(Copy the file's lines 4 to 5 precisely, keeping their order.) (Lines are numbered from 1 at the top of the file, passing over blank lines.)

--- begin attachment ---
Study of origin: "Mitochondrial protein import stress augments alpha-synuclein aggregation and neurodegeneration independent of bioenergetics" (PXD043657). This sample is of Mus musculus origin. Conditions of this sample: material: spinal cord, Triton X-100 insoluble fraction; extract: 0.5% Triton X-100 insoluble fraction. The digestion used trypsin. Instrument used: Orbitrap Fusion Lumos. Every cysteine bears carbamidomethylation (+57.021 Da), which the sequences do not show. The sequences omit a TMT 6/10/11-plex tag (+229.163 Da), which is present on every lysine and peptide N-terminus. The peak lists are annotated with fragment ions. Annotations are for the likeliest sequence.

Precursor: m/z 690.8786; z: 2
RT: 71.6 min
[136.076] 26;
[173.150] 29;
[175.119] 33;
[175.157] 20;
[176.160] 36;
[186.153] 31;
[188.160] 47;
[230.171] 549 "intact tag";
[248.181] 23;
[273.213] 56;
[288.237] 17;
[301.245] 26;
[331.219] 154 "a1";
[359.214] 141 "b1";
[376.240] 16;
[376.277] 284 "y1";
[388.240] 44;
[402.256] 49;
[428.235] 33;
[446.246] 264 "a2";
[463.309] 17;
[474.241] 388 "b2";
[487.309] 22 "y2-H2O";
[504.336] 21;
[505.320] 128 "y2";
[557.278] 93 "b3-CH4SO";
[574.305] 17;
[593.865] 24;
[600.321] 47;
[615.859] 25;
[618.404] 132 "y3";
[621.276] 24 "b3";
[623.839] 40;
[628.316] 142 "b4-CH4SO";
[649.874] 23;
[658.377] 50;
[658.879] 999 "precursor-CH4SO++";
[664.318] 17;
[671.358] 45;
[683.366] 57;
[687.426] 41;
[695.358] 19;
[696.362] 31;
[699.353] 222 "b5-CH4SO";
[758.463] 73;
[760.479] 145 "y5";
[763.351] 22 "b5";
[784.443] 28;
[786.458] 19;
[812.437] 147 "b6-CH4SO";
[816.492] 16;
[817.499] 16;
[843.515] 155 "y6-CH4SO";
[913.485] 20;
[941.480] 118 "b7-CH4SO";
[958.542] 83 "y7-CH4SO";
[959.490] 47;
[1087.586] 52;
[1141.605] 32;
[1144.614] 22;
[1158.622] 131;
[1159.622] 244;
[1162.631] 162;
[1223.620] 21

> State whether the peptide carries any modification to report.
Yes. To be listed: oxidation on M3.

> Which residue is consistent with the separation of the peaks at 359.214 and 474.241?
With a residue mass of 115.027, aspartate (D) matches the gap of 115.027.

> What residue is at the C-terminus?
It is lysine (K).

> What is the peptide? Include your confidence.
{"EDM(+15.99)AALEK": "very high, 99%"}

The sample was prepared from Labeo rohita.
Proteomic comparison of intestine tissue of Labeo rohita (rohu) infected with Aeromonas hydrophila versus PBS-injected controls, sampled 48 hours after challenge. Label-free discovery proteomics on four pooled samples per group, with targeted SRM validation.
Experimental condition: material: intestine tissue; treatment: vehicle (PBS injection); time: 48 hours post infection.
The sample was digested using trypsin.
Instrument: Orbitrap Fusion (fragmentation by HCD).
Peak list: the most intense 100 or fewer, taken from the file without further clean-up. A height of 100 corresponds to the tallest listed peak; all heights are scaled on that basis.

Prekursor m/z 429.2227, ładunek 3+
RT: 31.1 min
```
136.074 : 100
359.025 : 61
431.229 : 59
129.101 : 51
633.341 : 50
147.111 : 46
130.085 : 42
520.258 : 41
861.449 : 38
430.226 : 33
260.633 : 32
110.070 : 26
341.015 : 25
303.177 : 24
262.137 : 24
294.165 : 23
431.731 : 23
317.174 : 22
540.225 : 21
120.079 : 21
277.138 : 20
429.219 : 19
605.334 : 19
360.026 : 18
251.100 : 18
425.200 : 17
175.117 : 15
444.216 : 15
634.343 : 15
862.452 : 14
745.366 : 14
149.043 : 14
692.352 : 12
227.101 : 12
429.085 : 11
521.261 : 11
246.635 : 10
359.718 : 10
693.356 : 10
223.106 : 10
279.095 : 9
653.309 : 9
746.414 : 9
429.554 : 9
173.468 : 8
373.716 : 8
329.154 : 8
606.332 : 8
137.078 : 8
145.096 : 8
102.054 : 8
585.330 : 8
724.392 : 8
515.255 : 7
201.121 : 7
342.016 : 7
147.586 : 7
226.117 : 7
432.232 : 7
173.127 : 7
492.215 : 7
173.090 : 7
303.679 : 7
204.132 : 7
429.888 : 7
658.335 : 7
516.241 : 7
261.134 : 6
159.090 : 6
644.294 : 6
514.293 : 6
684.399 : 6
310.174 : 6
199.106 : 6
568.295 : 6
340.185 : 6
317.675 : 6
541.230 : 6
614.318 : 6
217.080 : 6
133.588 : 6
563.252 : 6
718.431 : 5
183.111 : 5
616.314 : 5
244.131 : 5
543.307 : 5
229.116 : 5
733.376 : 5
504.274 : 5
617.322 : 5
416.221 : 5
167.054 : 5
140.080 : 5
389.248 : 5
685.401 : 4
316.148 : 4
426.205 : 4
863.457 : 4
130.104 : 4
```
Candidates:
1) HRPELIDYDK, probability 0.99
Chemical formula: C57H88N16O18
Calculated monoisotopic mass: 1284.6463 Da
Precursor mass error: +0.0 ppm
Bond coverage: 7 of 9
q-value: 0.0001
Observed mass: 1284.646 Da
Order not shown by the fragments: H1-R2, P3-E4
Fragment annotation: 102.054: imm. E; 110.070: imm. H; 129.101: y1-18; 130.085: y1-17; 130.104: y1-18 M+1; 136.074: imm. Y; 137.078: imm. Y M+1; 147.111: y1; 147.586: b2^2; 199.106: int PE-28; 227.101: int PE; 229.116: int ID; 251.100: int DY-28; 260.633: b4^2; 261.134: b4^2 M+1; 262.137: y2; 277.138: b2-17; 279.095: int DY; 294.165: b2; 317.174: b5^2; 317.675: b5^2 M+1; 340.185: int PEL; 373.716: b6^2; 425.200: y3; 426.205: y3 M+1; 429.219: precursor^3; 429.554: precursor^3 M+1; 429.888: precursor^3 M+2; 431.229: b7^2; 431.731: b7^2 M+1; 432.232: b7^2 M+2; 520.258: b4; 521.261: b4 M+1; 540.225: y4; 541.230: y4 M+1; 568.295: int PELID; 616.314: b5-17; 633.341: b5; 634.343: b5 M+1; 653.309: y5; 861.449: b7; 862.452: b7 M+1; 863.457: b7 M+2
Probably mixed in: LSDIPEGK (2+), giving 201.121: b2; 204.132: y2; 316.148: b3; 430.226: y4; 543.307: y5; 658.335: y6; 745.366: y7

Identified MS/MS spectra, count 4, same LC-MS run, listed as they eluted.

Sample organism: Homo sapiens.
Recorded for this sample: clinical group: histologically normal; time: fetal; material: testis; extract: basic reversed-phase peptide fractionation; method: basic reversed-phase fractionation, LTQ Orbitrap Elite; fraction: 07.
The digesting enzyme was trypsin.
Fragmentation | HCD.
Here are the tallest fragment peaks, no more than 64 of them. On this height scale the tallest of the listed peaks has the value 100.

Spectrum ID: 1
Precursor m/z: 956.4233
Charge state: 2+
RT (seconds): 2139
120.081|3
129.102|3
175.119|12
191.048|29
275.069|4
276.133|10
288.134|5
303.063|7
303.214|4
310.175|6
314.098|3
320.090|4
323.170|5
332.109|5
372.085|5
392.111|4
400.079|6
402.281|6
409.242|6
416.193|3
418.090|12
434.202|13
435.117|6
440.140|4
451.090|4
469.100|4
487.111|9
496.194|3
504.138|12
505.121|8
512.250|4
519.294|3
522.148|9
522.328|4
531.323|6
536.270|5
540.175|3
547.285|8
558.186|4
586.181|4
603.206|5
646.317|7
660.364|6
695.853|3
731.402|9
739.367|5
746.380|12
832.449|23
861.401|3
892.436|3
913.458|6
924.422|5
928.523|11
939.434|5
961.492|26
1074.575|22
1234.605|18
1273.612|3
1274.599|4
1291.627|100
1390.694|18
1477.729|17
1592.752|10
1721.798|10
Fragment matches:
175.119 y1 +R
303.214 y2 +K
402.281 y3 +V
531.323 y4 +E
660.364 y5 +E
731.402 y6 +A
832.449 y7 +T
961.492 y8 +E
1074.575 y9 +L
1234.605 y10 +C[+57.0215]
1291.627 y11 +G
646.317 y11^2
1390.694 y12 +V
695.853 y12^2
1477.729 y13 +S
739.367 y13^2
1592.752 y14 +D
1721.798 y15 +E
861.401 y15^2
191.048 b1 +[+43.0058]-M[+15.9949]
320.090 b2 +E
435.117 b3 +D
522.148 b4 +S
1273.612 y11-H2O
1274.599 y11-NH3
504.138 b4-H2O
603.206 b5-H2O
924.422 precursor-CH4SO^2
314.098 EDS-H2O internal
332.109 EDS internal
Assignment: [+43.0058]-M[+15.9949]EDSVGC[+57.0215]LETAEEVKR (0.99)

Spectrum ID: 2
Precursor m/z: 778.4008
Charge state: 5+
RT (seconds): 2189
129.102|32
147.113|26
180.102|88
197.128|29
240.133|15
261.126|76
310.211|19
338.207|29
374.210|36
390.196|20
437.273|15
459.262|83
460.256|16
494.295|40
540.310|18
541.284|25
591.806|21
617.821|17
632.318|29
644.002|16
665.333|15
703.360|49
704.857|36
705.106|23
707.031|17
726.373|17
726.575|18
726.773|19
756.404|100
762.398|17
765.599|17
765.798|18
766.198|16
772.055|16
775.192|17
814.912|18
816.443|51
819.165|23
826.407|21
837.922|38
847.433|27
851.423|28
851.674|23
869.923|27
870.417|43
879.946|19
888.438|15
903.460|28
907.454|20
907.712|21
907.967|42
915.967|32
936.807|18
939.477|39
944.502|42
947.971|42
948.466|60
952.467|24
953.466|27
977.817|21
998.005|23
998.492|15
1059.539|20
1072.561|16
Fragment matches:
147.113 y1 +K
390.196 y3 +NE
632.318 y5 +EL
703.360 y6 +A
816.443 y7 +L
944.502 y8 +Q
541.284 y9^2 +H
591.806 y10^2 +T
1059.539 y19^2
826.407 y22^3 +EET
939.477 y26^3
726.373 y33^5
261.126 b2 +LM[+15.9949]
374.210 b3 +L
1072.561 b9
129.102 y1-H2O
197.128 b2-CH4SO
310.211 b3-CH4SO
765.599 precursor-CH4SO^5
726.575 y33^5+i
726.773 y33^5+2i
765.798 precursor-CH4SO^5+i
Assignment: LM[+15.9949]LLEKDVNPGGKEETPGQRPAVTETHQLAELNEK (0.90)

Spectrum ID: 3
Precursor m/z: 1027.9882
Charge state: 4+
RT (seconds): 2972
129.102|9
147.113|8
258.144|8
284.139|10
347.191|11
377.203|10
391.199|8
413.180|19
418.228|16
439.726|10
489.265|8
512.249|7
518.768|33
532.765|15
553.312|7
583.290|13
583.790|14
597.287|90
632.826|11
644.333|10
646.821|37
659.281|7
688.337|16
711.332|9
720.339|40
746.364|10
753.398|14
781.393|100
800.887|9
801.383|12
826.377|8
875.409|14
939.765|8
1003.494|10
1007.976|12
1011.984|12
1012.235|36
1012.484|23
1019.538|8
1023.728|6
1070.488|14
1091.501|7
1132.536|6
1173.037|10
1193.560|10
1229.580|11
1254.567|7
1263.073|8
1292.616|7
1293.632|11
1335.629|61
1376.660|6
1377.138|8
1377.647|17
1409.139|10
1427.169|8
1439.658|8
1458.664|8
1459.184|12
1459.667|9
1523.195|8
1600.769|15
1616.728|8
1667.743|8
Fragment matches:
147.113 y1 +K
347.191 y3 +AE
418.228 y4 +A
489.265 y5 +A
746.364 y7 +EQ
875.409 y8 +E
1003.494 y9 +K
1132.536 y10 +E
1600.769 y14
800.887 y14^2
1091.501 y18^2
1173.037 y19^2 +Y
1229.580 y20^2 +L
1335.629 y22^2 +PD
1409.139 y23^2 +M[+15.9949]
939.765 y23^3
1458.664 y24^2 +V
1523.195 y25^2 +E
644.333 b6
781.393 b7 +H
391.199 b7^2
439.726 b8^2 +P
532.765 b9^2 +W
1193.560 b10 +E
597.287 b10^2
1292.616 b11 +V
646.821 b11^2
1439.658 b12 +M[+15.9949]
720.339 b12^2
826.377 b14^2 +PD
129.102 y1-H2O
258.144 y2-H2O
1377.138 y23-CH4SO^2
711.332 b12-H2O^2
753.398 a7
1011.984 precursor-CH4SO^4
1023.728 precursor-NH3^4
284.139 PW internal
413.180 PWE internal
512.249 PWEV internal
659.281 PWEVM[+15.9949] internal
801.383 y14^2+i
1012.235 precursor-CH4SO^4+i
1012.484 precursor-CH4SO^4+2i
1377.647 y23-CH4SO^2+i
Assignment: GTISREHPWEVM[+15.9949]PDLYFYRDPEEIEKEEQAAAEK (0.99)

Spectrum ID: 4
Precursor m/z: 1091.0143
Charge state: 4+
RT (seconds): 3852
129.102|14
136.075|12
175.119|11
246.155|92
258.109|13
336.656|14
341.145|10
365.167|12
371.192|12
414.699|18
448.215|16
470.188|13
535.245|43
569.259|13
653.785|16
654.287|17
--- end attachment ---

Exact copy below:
[136.076] 26;
[173.150] 29;